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The Fascinating Fibonaccis Author: Shonali Chinniah Illustrator: Hari Kumar Nair
Numbers. We use them everyday. To count, measure, call friends on the phone and even to find out what something costs.
But did you know you can also use numbers to create patterns - geometrical shapes, rangoli designs, and more? Did you know number patterns can be seen within patterns in nature?
But first, what is a 'Number Pattern'?
A Number Pattern is a sequence of numbers where each number is connected to the previous one in ONE specific way.
Take this very simple number pattern: 0, 1, 2, 3, 4... How is each number in this sequence connected to the one before it? Well, every number in this sequence is the previous number with 1 ADDED to it.
Here's another number pattern: 14,12,10, 8, 6... Each number in this sequence is the previous number with 2 SUBTRACTED from it.
Now for a slightly more tricky pattern: 0, 1, 3, 6, 10, 15... How does this sequence work? Let's see.
0 + 1 = 1 1 + 2 = 3 3 + 3 = 6 6 + 4 = 10 10 + 5 = 15
Do you see the pattern here? What will the next number in this sequence be?
Yes, 21, because 15 + 6 = 21.
Now, let’s take the 'number pattern' we just discussed: 1, 3, 6, 10, 15... , and see if we can create a 'SHAPE pattern' from it.
We can! We now have a 'shape pattern' of triangles that get bigger and bigger as we increase the number of dots according to our number pattern!
A number pattern has become a shape pattern!
If you found that interesting, it's time you were introduced to a beautiful number sequence called the Fibonacci (or Hemachandra) Sequence of numbers. The Fibonacci Sequence of numbers goes like this: 0, 1, 1, 2, 3, 5, 8, 13, 21, 34...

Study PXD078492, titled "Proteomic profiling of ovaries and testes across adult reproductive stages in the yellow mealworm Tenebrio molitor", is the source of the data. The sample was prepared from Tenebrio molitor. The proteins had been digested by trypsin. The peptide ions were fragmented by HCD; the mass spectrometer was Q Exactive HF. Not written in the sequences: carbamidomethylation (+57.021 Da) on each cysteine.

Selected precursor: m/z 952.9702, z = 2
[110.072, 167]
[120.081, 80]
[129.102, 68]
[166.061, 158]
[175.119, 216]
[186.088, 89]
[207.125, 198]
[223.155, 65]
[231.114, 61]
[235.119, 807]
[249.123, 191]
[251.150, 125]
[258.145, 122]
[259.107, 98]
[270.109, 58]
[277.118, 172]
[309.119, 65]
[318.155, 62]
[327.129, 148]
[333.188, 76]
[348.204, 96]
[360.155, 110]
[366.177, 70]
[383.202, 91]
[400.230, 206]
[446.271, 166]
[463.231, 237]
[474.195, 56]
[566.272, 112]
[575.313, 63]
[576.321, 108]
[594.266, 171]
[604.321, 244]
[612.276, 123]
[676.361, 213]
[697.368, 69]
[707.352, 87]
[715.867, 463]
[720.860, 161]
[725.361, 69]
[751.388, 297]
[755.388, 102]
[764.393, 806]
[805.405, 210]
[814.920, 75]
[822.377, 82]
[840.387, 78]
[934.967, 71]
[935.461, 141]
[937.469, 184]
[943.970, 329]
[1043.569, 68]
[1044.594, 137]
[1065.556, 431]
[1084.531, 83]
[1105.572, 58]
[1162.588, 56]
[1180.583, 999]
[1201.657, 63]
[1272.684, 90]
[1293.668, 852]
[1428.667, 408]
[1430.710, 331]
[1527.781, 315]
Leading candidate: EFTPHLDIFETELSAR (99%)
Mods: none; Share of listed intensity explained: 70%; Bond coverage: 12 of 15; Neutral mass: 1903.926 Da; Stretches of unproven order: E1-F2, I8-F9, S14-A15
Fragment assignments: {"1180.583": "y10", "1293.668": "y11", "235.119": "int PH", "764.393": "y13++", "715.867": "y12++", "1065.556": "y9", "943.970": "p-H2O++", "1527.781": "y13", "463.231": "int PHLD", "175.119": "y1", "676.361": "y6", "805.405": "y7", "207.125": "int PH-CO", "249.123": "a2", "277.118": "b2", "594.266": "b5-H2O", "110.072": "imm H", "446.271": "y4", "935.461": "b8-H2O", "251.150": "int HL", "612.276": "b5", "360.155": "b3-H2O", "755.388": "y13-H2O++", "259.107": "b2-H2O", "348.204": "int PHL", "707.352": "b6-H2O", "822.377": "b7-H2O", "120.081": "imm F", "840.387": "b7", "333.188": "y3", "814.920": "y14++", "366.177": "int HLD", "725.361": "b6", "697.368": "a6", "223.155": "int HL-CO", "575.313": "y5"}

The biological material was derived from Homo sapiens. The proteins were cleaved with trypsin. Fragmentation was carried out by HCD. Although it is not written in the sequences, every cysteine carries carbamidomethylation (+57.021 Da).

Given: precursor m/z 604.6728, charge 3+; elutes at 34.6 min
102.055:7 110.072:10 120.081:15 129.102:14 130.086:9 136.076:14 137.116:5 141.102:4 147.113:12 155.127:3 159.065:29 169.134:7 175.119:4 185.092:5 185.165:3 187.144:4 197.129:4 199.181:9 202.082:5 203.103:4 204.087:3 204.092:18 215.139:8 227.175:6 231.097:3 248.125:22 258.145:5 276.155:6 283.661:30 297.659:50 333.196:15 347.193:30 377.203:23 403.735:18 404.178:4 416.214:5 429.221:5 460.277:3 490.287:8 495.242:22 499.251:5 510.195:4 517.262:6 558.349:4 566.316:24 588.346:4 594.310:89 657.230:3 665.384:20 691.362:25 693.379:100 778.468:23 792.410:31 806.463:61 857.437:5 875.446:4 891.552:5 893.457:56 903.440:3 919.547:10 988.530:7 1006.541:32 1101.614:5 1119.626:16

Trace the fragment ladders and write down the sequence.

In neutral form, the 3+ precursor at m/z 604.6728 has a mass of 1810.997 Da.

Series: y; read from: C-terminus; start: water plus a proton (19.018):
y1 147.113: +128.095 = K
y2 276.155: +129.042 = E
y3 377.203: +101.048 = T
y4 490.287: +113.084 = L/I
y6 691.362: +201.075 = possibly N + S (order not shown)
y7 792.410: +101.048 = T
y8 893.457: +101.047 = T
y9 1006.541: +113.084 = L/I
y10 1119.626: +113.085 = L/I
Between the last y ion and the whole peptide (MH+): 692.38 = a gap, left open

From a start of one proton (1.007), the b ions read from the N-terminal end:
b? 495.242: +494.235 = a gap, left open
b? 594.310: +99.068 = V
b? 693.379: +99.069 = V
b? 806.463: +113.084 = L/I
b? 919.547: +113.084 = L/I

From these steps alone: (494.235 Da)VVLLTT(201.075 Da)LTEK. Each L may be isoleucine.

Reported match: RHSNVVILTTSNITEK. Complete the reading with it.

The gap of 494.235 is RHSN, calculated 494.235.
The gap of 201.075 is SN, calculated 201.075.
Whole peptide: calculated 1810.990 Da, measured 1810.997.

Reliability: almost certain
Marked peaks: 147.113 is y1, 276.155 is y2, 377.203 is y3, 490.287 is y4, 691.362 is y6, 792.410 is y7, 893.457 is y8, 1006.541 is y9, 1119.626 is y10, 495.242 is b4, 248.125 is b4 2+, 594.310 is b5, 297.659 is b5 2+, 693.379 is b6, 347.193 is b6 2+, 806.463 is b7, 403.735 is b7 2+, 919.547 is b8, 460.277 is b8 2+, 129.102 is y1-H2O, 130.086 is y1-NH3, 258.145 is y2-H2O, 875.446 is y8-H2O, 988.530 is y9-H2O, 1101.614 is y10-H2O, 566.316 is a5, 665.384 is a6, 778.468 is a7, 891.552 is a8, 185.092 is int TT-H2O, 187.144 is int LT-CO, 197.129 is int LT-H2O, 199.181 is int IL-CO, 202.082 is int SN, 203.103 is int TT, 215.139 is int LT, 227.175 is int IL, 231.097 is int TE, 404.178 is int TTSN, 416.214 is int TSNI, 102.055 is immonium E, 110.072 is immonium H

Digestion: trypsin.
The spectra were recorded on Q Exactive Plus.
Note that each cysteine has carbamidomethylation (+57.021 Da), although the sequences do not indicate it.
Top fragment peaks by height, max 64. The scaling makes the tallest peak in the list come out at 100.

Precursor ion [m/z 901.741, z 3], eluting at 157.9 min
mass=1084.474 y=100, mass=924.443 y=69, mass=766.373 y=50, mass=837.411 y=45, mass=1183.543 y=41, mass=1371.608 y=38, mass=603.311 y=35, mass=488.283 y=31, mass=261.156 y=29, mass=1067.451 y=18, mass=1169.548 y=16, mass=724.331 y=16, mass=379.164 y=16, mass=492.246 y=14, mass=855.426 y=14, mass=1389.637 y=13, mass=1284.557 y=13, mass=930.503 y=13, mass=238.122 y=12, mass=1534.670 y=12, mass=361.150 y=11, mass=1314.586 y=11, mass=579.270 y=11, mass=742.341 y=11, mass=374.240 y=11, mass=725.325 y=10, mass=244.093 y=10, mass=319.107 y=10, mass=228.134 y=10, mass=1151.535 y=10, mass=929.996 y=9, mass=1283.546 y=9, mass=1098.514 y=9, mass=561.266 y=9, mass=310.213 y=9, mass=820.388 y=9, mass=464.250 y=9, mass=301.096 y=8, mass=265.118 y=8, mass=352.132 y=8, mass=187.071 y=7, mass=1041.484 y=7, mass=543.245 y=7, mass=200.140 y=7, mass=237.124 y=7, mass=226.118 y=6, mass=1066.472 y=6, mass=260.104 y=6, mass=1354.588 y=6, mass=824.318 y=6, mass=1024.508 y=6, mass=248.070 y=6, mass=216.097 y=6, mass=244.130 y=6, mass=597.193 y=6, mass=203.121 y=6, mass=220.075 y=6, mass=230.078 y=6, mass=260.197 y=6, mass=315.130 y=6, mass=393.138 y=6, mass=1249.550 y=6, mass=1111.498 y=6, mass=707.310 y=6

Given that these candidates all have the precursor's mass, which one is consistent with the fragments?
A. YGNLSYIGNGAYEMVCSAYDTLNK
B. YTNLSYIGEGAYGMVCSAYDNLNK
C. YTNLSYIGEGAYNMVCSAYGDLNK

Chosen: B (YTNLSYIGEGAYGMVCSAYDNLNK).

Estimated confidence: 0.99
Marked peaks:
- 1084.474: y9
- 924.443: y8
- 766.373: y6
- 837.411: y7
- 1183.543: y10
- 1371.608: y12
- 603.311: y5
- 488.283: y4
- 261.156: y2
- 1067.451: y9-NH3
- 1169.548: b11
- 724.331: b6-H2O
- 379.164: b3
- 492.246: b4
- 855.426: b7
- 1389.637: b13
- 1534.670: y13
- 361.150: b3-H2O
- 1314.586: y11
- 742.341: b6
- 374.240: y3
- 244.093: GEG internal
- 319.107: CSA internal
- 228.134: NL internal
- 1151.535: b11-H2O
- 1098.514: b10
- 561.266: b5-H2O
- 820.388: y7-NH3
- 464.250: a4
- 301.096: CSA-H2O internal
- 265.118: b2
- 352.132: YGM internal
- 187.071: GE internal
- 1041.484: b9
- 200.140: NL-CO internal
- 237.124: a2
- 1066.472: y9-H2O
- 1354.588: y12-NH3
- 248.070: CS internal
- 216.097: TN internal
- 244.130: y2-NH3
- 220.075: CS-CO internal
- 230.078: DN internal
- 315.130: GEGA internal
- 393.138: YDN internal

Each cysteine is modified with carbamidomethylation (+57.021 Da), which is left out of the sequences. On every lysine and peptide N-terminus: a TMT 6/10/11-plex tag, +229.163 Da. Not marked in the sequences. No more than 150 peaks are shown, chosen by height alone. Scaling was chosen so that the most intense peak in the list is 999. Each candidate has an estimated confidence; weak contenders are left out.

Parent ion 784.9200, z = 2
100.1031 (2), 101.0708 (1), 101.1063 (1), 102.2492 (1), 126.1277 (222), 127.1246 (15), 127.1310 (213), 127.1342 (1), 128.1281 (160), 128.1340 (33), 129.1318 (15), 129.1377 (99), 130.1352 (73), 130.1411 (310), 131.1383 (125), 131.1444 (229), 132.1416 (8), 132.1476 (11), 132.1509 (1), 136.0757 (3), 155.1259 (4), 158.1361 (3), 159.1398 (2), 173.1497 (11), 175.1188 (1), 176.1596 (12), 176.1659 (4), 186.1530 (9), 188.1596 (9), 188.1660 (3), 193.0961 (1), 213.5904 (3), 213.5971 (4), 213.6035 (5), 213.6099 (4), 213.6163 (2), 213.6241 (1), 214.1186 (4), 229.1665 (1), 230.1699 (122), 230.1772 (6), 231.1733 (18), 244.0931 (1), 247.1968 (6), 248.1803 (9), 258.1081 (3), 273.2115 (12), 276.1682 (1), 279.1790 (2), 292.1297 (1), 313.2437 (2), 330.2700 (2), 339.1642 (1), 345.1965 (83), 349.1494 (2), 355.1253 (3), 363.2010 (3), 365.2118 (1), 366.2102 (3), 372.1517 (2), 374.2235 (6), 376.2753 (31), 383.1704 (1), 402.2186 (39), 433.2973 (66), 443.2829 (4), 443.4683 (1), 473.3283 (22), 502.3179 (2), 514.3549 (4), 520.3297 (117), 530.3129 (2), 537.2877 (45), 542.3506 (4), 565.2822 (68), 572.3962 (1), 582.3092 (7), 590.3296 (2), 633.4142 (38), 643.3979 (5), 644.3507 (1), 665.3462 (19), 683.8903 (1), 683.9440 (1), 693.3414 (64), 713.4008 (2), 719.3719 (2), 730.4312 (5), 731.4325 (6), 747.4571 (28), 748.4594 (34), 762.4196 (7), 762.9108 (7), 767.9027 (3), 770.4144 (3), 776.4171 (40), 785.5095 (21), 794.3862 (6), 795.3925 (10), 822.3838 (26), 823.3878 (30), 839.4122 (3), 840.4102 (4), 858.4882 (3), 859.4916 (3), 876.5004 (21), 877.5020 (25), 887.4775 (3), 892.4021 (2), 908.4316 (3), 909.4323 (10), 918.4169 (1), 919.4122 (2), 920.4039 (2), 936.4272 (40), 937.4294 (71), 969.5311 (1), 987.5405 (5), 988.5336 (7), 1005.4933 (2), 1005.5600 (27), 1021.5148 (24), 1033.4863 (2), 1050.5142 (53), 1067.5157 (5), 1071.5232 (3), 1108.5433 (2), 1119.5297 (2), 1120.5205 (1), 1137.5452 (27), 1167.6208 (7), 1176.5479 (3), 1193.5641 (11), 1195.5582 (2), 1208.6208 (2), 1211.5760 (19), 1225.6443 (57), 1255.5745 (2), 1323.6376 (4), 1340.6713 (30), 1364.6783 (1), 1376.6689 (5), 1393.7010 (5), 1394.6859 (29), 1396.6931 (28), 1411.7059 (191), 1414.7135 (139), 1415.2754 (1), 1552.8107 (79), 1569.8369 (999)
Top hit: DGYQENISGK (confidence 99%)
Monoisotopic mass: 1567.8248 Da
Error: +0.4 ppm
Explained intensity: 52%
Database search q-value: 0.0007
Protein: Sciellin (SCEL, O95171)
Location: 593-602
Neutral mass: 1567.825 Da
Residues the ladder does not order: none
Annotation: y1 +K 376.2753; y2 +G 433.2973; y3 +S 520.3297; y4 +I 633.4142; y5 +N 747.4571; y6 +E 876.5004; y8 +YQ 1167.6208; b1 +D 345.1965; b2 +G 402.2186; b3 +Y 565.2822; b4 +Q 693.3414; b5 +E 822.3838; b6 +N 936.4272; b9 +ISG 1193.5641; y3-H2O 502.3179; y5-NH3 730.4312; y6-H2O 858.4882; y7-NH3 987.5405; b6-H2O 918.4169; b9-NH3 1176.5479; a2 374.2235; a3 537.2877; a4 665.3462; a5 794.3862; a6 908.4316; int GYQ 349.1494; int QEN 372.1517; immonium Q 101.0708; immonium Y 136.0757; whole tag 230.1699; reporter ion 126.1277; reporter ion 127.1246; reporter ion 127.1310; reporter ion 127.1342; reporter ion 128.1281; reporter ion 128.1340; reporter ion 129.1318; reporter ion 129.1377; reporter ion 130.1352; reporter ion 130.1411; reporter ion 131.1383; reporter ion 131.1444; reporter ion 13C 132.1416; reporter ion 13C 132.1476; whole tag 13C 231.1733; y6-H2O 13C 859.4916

Can you find the pattern that connects these numbers? Yes! Every number in the Fibonacci Sequence is the sum of the two numbers before it! Like this. 0+1 = 1 1+1 = 2 2+1 = 3 3+2 = 5 5+3 = 8 8+5 = 13 13+8 = 21 21+13 = 34
Got it? Good. Now for the REALLY interesting part - linking this number pattern to patterns in nature.
The number of petals flowers have are often linked to Fibonacci numbers! Can you think of flowers with 1, 3 and 5 petals? (These are all Fibonacci numbers.) Here are some examples to help you along. 1 petal - 1. Anthurium; 2. Calla lilies 3 petals - 3. Bougainvillea; 4. Clovers 5 petals - 5. Temple tree; 6. Hibiscus; 7. Jasmine
Flowers with 2 petals are not very common. The Crown of Thorns, which you see here, is one example.
Flowers with 4 petals (4 is NOT a Fibonacci number) are also rare. Count the petals of flowers that you come across and see for yourself!
The most interesting flower of all, where the Fibonacci sequence is concerned, is the daisy. Different daisy species have 13, 21, or 34 petals - which are all Fibonacci Numbers!